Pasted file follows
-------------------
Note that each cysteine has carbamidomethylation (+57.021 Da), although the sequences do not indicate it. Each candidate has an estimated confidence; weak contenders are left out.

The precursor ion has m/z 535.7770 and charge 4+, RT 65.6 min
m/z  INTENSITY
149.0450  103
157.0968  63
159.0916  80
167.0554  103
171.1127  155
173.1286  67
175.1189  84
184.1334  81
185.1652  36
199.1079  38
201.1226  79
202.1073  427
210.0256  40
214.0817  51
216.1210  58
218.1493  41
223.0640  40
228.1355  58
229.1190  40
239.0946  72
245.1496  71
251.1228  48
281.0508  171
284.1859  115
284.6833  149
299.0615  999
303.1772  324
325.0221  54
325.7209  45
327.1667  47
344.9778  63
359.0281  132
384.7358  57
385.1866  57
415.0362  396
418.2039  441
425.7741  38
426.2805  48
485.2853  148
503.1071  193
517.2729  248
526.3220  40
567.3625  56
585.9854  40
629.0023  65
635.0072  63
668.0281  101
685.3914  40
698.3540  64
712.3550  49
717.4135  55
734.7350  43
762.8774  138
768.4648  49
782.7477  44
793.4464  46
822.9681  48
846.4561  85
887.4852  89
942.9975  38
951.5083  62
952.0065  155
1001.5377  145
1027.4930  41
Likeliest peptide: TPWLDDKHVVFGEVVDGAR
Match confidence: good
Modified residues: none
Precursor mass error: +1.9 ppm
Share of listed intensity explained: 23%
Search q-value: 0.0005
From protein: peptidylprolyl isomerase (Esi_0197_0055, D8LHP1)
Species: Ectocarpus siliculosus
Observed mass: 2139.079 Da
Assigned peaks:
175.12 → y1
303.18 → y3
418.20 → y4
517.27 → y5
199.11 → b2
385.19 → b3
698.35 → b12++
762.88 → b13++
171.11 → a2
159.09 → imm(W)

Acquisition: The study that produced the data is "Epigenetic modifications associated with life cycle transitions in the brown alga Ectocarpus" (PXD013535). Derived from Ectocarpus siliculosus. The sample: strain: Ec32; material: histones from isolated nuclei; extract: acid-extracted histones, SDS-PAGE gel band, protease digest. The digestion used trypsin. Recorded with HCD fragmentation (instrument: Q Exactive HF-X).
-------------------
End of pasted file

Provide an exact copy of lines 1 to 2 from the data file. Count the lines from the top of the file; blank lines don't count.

Note that each cysteine has carbamidomethylation (+57.021 Da), although the sequences do not indicate it. Each candidate has an estimated confidence; weak contenders are left out.

The precursor ion has m/z 535.7770 and charge 4+, RT 65.6 min